Many Minnesota corporate executives earned their MBAs at the University of Minnesota’s Carlson School or at St. Thomas, and employers paid for all or most of their graduate tuition. That investment in high-potential employees is much harder to find these days. “It took a big hit at the recession, and it hasn’t really come back,” Stefanie Lenway, business dean at Opus College at the University of St. Thomas, tells TCB.

She says many employers have used the annual IRS limit on tax-free education benefits, $5,250 per employee, as a rather arbitrary cap. Yet at current rates, total tuition for a part-time MBA at St. Thomas is $48,825, while tuition ranges from $64,080 to $76,095 for a part-time MBA at the Carlson School.

At the U, many companies previously would pay for the entire MBA, says Sri Zaheer, business dean at the Carlson School. “Post-2008, there’s definitely been a decline in the level of support. At the same time, we haven’t actually seen our students stringing out their degrees.”

Cindy Chandler, who has worked on executive searches for 22 years, says the recession prompted companies to reduce spending. But Chandler, who recently merged her Chandler Group with Alabama-based Wheless Partners, cites an additional culprit. “Much of it has to do with increasing costs of health care,” Chandler says, so companies look at how much they are spending on benefits in total.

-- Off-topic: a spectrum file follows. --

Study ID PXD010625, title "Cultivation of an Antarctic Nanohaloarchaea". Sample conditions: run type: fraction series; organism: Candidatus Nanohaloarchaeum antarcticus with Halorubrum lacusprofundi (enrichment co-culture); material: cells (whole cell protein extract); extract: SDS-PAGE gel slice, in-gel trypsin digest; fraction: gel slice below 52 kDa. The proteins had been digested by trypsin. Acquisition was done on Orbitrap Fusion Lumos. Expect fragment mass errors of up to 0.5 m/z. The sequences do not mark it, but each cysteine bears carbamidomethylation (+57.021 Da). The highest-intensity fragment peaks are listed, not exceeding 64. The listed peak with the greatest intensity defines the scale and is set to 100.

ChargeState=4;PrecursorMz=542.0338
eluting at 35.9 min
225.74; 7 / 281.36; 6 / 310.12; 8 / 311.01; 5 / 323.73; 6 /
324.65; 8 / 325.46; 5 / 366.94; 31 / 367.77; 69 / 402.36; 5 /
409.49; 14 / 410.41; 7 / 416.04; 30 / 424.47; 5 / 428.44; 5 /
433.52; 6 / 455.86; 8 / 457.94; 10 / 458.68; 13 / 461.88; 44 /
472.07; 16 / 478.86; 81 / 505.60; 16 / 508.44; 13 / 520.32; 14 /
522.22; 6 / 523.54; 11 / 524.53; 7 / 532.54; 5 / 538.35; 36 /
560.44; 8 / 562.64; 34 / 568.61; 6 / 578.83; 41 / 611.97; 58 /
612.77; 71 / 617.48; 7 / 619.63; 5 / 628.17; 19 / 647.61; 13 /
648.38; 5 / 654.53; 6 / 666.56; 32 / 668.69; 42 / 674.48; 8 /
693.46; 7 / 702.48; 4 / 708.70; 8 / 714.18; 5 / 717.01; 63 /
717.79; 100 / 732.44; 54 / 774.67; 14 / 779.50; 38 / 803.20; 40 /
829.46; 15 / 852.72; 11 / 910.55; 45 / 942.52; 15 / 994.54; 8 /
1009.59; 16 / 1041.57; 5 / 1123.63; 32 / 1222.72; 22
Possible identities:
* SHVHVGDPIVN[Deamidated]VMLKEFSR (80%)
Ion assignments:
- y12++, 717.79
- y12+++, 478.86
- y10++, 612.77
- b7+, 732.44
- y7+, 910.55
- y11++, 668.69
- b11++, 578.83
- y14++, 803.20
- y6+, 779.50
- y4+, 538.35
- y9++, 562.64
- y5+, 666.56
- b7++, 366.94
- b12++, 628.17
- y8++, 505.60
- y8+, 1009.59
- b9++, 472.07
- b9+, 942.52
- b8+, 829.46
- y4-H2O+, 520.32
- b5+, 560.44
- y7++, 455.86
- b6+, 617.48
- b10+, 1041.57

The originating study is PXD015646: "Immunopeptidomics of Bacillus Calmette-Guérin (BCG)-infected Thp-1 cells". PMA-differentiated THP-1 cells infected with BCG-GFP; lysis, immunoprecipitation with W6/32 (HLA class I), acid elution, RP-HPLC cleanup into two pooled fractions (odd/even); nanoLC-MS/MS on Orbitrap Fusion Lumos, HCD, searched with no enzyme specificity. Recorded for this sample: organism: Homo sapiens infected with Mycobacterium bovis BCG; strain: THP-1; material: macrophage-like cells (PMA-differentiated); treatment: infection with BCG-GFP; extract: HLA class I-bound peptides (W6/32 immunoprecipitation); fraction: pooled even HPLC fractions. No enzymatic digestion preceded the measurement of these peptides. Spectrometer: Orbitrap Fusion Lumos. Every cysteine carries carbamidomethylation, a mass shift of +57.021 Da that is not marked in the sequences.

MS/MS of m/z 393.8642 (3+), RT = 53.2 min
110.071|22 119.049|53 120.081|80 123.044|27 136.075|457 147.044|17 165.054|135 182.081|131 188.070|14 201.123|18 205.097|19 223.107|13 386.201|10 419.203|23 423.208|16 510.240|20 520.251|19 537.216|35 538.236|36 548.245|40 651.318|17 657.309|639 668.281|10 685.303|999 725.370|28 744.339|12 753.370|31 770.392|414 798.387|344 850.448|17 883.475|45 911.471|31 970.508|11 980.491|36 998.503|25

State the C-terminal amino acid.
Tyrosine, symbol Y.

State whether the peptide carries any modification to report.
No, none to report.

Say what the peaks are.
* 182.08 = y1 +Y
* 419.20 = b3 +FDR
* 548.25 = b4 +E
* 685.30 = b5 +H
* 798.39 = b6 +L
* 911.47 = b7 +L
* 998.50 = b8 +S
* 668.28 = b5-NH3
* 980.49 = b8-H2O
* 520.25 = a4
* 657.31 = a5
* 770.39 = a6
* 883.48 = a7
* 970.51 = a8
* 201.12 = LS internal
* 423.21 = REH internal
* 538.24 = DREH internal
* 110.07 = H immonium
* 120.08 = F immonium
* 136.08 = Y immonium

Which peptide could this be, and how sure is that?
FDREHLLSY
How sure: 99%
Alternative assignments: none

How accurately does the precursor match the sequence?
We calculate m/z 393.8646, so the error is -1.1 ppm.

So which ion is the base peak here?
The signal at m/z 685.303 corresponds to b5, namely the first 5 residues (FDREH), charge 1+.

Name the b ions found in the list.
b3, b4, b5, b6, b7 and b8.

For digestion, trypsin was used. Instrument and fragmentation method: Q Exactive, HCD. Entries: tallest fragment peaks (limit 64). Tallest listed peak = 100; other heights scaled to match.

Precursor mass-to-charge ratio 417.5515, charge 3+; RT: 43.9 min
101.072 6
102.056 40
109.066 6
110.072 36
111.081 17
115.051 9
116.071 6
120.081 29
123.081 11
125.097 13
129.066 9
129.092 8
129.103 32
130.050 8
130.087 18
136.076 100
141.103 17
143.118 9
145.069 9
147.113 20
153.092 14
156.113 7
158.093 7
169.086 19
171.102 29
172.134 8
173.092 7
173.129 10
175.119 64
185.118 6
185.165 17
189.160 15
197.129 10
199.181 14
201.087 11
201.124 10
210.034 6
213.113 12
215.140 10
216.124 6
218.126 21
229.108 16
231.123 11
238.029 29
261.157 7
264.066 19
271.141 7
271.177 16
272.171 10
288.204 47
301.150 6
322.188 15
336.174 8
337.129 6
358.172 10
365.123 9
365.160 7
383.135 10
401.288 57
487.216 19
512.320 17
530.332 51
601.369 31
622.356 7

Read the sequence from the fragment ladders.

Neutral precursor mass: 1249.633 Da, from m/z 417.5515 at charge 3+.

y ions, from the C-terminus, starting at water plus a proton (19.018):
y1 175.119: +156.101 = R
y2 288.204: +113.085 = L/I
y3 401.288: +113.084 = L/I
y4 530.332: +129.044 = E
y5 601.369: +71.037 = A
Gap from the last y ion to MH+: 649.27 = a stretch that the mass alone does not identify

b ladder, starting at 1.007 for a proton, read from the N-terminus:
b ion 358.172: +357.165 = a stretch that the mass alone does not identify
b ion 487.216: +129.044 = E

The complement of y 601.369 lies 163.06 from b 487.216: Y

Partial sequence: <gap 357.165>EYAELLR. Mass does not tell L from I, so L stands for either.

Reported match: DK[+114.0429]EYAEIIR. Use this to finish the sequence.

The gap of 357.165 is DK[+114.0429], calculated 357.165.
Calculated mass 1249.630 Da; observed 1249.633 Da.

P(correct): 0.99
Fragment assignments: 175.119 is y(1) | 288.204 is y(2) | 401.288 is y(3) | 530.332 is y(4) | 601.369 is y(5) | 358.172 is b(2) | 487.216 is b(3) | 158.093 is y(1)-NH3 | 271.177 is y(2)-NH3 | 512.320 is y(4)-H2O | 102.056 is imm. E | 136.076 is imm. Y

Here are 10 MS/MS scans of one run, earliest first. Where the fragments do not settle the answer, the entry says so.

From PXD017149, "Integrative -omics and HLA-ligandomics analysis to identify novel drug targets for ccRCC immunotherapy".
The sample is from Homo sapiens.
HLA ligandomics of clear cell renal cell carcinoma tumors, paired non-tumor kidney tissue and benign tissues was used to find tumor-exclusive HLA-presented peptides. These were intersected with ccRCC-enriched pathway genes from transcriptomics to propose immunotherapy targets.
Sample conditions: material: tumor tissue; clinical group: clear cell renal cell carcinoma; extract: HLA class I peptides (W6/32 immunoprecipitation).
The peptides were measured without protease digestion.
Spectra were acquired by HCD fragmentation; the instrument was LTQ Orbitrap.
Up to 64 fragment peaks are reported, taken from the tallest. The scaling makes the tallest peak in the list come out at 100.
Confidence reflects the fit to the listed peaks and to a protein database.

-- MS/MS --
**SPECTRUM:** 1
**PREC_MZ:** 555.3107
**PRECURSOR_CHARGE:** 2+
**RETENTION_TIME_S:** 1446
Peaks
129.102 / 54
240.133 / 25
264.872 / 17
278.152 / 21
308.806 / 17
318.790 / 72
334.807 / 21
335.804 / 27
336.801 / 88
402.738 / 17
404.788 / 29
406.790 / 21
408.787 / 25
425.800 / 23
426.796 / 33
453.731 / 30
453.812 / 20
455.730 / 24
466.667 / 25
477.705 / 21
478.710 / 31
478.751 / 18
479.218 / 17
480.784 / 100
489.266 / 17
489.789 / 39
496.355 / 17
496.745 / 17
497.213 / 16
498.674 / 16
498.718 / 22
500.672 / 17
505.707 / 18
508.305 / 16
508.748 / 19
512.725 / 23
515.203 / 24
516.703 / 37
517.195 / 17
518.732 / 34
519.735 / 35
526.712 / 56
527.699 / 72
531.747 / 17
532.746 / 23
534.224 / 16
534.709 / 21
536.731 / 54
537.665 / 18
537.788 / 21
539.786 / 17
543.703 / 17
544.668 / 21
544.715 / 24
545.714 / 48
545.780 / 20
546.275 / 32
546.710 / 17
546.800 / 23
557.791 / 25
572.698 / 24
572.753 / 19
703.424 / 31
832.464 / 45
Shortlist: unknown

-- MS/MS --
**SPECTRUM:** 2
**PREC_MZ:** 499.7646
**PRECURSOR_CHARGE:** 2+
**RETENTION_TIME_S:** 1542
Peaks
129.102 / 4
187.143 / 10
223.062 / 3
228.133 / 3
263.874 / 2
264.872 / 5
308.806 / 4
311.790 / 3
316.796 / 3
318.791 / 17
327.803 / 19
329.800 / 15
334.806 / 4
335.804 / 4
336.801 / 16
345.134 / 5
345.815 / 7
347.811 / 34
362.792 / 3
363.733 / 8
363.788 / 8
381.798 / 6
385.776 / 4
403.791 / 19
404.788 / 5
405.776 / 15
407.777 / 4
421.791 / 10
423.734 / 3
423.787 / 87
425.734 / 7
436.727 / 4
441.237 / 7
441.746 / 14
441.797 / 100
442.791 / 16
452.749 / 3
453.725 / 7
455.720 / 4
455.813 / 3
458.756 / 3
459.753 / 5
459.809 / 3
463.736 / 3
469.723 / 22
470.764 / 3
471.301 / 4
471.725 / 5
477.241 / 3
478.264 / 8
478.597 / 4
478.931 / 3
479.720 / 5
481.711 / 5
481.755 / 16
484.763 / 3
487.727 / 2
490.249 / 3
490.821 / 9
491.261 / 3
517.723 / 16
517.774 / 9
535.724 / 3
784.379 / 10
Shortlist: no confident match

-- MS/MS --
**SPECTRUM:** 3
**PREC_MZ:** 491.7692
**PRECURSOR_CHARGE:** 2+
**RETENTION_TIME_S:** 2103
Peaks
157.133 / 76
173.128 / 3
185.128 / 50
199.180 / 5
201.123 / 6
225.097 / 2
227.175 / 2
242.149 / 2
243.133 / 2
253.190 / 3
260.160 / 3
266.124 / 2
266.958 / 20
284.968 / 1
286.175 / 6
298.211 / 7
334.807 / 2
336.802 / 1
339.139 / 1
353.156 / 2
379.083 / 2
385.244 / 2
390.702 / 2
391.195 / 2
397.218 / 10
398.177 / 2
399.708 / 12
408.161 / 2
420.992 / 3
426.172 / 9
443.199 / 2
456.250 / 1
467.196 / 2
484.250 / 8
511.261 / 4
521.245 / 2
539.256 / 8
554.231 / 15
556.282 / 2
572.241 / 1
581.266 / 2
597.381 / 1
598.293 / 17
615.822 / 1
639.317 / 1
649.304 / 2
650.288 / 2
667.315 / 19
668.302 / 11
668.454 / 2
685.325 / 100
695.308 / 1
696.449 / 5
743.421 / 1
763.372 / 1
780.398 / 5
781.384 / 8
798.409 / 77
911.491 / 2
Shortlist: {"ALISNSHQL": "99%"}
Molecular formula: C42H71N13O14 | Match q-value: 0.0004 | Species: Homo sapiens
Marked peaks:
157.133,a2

Chandler, based in Spring Park, emphasizes the “war for talent is on,” and many companies are focused on offering high base salaries to lure executives. Those salaries are squeezing out educational benefits.

“It is absolutely a candidate’s market out there,” says Chris Dardis, vice president of HR consulting and search at Versique, “Good talent is very, very hard to find.” Consequently, Dardis adds, it may force companies to resume offering larger educational benefits.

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